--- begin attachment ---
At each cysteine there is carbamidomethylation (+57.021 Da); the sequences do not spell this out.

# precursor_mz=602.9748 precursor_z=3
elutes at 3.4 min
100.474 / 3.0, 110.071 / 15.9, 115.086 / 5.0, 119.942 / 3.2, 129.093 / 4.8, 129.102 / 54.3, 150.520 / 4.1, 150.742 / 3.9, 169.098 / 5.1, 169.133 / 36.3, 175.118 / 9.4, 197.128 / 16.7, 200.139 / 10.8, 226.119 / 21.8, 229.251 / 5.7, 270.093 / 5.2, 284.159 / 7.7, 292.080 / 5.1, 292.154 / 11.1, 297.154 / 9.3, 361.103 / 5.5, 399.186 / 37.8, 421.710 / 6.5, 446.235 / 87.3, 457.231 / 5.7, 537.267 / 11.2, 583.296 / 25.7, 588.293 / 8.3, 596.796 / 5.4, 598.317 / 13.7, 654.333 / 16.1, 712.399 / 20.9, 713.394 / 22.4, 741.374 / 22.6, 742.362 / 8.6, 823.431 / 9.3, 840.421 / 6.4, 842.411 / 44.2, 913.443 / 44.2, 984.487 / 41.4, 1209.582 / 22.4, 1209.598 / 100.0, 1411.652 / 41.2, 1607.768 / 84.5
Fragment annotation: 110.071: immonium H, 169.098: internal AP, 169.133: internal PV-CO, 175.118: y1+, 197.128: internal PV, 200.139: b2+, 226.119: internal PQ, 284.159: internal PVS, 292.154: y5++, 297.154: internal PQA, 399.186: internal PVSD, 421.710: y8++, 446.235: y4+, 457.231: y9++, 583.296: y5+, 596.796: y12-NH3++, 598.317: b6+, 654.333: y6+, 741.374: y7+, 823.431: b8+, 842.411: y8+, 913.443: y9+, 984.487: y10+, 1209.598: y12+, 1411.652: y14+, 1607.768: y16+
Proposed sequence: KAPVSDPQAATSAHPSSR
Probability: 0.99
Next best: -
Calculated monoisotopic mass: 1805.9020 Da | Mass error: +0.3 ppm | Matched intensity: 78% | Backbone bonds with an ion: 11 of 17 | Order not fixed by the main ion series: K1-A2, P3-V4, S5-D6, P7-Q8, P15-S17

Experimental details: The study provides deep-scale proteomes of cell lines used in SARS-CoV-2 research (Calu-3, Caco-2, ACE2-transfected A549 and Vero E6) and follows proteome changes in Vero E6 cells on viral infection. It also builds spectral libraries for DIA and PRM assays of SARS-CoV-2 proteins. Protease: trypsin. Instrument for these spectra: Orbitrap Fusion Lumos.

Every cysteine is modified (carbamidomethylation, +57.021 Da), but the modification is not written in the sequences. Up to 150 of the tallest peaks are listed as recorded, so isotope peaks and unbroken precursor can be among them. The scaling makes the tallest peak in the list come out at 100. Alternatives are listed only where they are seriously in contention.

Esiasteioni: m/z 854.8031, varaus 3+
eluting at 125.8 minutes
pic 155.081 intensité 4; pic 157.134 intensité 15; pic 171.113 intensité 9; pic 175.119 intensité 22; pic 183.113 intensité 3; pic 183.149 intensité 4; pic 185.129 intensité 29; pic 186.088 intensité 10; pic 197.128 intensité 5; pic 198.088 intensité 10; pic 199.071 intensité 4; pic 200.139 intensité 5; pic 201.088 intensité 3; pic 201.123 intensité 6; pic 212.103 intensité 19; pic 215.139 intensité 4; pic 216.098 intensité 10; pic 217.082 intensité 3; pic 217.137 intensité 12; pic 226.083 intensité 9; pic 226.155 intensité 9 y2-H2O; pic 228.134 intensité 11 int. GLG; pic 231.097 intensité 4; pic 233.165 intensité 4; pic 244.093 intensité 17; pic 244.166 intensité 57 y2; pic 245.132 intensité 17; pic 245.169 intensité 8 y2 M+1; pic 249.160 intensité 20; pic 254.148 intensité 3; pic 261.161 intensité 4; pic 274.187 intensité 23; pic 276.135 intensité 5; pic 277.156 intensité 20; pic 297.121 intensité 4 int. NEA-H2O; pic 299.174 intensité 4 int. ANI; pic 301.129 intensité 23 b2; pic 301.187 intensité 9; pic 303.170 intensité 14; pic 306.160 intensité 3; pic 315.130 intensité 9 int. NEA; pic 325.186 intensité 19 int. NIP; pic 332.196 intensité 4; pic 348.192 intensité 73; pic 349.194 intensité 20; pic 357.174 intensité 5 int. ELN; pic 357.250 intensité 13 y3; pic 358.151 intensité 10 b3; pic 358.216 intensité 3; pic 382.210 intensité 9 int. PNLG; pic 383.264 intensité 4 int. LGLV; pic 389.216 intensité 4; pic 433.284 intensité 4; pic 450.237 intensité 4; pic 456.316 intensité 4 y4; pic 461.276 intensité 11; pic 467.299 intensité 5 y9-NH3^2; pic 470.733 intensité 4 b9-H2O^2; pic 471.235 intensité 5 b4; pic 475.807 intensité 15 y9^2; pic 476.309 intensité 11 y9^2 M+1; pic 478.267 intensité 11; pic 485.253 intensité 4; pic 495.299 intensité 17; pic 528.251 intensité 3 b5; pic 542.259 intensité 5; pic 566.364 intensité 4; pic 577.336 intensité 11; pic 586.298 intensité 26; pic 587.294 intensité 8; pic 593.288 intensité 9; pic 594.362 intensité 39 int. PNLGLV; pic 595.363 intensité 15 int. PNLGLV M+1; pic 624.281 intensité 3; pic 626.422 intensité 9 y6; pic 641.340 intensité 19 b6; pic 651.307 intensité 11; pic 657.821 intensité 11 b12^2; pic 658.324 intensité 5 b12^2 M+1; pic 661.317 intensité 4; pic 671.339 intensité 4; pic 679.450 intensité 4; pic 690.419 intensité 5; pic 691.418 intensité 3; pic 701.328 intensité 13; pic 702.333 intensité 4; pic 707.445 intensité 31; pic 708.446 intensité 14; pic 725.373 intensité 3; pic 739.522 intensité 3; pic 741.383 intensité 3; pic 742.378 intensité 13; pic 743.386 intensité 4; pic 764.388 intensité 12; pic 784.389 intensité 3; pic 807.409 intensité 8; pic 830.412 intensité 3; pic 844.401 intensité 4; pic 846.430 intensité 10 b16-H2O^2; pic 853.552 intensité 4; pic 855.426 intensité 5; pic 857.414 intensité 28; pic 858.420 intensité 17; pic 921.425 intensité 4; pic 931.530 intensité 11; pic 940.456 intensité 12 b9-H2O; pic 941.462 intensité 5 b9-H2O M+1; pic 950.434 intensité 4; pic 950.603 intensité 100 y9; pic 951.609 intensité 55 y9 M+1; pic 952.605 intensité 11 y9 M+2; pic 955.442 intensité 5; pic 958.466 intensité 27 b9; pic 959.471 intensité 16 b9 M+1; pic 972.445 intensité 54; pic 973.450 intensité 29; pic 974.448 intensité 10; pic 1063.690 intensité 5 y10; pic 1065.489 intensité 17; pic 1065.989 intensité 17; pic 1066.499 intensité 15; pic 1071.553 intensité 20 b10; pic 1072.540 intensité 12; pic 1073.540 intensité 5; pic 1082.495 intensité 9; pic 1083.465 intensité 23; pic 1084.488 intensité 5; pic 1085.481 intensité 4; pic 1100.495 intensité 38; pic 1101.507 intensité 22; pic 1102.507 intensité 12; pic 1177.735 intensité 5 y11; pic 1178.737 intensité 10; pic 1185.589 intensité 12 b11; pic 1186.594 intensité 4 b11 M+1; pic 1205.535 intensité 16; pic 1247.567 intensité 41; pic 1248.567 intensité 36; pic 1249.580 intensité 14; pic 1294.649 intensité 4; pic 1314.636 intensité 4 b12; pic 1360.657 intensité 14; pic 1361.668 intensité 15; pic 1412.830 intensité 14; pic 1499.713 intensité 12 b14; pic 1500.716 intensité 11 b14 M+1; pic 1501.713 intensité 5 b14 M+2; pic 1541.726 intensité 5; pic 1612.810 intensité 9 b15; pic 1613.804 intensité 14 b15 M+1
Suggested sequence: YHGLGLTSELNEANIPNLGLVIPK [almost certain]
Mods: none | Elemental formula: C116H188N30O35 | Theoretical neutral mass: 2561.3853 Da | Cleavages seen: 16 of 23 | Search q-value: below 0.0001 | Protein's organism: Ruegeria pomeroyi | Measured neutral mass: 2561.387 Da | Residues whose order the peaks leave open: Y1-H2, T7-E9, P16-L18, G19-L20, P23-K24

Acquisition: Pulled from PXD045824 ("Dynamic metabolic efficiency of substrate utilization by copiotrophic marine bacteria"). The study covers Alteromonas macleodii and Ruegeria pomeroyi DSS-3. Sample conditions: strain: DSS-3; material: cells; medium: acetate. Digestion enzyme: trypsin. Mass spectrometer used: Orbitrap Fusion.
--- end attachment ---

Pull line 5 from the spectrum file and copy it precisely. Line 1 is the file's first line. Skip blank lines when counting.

Fragment annotation: 110.071: immonium H, 169.098: internal AP, 169.133: internal PV-CO, 175.118: y1+, 197.128: internal PV, 200.139: b2+, 226.119: internal PQ, 284.159: internal PVS, 292.154: y5++, 297.154: internal PQA, 399.186: internal PVSD, 421.710: y8++, 446.235: y4+, 457.231: y9++, 583.296: y5+, 596.796: y12-NH3++, 598.317: b6+, 654.333: y6+, 741.374: y7+, 823.431: b8+, 842.411: y8+, 913.443: y9+, 984.487: y10+, 1209.598: y12+, 1411.652: y14+, 1607.768: y16+